When Developers Get Cute


When Developers Get Cute

Here’s an idea, let’s program a secret feature in a widely used Mac application and make the icon change to something completely different. That’s exactly what Allan Odgaard (through the prodding of two contributors) did with his application, TextMate. On October 31st the icon for TextMate changed to a special Halloween version.

My first reaction when I opened the program was both “cute” and “annoying.” If it was only for a day, then I wouldn’t care — it will just change back to the old icon tomorrow. The problem is that is didn’t. November 1st rolled in and low-and-behold, I still had a jack-o-lantern for an icon. By this time, “cute” was no where to be found, and “annoying” was taking over.

After several support tickets from various users, Allan was quick to make an update to his application. Each update comes with Release Notes and the first revision in the notes stated:

[REMOVED] TextMate no longer pays tribute to human sacrifices, rape, nor does it show a picture of the God of the deaths in your dock — ticket 945BEB5D

After reading his release note, I can only imagine the complaints he got from people he offended with his Halloween “cuteness.” Personally, the only thing I found offensive was that he changed an expected attribute of the program — albeit for fun — but didn’t test it throughly enough to make sure it would turn itself off after the joke!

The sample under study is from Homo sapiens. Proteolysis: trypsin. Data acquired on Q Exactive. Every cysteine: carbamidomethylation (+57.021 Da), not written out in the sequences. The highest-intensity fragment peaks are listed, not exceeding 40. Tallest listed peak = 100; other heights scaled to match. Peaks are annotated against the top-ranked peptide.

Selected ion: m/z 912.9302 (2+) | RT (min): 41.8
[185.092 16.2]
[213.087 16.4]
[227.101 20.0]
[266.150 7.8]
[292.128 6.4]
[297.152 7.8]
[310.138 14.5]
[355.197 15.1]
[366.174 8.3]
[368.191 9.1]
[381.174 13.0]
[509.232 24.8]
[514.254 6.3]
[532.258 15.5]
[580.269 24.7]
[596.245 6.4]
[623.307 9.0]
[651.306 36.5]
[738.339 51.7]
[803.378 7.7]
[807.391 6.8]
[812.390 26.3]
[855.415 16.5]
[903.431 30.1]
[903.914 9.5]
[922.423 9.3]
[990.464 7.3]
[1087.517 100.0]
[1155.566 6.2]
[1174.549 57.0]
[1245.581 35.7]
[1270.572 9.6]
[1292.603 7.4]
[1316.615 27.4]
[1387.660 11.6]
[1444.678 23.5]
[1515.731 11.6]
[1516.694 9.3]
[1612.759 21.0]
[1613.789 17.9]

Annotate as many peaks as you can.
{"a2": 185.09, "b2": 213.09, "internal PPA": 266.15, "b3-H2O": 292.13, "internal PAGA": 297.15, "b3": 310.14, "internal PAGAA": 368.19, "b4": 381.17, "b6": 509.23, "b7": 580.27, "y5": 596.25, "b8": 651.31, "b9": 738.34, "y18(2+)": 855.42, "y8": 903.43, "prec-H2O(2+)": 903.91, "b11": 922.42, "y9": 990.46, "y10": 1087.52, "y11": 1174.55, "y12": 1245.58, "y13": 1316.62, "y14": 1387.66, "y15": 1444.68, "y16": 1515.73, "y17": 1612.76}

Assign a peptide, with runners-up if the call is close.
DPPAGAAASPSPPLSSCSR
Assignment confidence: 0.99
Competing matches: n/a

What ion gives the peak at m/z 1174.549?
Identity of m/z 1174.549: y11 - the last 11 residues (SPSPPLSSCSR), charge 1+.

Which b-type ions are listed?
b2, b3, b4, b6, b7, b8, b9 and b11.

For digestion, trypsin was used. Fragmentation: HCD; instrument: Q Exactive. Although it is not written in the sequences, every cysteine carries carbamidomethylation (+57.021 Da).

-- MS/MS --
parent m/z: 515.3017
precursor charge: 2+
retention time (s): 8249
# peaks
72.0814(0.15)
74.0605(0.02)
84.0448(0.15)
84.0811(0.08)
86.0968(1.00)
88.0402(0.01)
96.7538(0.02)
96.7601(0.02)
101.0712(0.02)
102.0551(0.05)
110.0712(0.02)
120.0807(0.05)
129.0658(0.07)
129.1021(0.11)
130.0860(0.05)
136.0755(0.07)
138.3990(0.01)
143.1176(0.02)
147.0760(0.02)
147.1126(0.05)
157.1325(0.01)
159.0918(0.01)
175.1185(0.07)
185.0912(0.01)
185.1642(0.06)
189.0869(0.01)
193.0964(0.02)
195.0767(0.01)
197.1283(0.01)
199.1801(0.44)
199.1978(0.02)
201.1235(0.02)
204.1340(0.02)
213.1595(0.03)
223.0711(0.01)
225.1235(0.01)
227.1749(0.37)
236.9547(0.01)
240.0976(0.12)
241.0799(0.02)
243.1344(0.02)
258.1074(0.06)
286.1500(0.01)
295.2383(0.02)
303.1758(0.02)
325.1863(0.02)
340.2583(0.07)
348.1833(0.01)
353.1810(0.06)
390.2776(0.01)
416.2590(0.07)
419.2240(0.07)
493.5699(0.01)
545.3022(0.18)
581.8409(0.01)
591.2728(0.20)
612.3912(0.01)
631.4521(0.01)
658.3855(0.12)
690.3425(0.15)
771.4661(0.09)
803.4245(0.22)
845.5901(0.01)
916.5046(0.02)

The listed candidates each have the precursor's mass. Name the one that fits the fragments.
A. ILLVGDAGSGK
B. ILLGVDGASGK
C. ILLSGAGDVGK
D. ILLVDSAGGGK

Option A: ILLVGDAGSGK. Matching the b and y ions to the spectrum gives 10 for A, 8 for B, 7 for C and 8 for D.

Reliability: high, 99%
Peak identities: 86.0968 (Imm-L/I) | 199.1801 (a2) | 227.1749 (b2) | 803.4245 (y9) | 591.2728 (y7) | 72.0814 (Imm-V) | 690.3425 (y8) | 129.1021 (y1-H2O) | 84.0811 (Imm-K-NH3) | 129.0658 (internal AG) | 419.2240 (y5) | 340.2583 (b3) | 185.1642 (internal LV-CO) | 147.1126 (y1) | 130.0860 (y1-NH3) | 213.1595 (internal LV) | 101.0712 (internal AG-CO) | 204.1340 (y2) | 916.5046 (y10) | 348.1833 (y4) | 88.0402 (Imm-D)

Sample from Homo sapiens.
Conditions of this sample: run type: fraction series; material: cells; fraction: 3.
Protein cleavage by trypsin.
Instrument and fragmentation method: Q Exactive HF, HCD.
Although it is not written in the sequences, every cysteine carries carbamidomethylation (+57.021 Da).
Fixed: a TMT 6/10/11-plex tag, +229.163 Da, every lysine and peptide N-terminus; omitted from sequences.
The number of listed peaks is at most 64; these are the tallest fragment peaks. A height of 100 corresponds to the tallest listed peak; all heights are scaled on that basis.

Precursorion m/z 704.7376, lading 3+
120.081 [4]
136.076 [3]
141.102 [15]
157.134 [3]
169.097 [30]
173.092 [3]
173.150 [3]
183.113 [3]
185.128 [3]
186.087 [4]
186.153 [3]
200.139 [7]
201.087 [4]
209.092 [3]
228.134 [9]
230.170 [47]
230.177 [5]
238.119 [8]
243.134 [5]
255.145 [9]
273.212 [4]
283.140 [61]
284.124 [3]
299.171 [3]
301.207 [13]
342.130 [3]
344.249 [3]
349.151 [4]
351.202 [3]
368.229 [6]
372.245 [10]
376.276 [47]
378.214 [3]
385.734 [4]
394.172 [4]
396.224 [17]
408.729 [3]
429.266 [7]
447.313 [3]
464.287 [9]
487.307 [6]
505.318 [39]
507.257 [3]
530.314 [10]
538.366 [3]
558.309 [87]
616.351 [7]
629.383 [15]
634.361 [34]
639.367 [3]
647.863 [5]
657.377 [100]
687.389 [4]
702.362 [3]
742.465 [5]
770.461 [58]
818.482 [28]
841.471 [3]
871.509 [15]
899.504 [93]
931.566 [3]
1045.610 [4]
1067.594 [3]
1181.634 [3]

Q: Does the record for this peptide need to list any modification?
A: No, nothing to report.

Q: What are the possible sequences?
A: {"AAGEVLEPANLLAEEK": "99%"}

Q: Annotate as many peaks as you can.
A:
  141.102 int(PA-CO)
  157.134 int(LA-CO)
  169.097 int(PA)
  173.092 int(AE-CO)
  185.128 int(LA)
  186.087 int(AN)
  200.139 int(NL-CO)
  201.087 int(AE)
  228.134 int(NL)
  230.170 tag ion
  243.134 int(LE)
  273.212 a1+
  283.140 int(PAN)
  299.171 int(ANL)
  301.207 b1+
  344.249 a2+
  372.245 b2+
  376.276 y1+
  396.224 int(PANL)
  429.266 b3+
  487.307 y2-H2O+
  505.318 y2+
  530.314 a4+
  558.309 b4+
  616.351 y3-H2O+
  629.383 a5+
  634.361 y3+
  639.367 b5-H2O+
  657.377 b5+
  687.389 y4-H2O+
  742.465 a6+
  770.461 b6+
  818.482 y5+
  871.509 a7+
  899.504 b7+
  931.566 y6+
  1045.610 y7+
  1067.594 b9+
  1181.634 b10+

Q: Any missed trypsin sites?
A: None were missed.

Ultimately, I did the like the idea. It was fun and unexpected, and it didn’t affect my work flow one bit. However, if you’re going to do something like that, make sure it works completely before you secretly push it onto your users.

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Tell us what you think

  • http://www.sitening.com/ Jon Henshaw

    It’s all good and I totally understood what you were saying. But yeah, I really didn’t mind it all that much, I just thought it would be fun to blog about.

  • http://geekthang.com FredB

    I didn’t want to sound harsh, the “didn’t check the facts” part was related to the idea that Allan didn’t check his code. That’s all.

    As I wrote on my site[1], I just think some people reactions were a bit over the top (not yours, Jon) and that:
    “I can understand people who need to work and are a bit distracted by the change, but it takes only 5 seconds to change an icon in OS X and 10 seconds to find the original one on Google if you don’t have it already.”


  • http://www.sitening.com/ Tyler Hall

    I think the point Jon was trying to make is that a new version should have been pushed out on November 1st rather than waiting till the 2nd. Still, I thought it was funny. I just hope they don’t do it too often. With the new icon, it took me an extra moment of processing whenever I would switch between applications. I kept looking for the purple icon before remembering it was orange :)

  • http://www.sitening.com/ Jon Henshaw

    Thanks for the clarification FredB. Although, in my mind, that doesn’t make it much better. It just reaffirms the confusion it caused. I made the assumption of how it worked based on what I thought was the most logical way to do what he did.

    Anyways, regardless of whether or not I got all of the facts straight, I’m just ragging on him. I love TextMate and he’s high on my list of developers I admire.

  • http://geekthang.com FredB

    I think you misunderstand what happened.
    The icon, etc. didn’t change automatically on the October 31st.
    Allan released a new version of TM that day, with new icon, etc. You TM self-updated to this version, I guess.

    So, it was not supposed to turn itself off. Allan released a new version yesterday with normal icon, etc.

    Maybe you should check the facts before publicly underestimating Allan by making the assumption that he didn’t “test it throughly enough” or didn’t “make sure it works completely before he secretly pushed it onto his users”.